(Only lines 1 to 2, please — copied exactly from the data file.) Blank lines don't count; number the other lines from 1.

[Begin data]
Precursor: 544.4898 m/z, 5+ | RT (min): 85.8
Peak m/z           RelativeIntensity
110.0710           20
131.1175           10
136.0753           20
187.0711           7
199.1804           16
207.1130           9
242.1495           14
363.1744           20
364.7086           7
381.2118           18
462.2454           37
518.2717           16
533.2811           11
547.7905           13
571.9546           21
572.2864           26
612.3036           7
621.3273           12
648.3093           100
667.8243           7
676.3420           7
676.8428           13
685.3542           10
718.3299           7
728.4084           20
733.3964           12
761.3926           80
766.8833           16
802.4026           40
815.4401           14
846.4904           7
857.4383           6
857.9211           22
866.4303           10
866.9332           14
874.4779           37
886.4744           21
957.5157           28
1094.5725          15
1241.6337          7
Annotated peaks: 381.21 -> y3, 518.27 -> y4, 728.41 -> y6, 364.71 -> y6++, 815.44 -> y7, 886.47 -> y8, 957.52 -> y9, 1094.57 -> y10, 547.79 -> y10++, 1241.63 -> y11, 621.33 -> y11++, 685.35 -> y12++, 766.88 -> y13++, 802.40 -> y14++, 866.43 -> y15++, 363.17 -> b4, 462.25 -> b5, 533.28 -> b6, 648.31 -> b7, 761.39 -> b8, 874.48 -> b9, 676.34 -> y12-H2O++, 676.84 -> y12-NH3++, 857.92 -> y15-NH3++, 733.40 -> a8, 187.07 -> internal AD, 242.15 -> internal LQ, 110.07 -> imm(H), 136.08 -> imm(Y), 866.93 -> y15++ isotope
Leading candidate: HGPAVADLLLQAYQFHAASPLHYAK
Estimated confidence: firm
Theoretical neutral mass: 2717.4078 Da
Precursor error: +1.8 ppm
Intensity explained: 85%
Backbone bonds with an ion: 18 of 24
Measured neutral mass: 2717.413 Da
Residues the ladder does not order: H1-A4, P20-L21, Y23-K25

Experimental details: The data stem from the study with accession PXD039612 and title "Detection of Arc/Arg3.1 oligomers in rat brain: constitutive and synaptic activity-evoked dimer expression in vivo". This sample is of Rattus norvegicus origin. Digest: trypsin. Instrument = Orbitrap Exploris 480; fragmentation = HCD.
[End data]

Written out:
Precursor: 544.4898 m/z, 5+ | RT (min): 85.8
Peak m/z           RelativeIntensity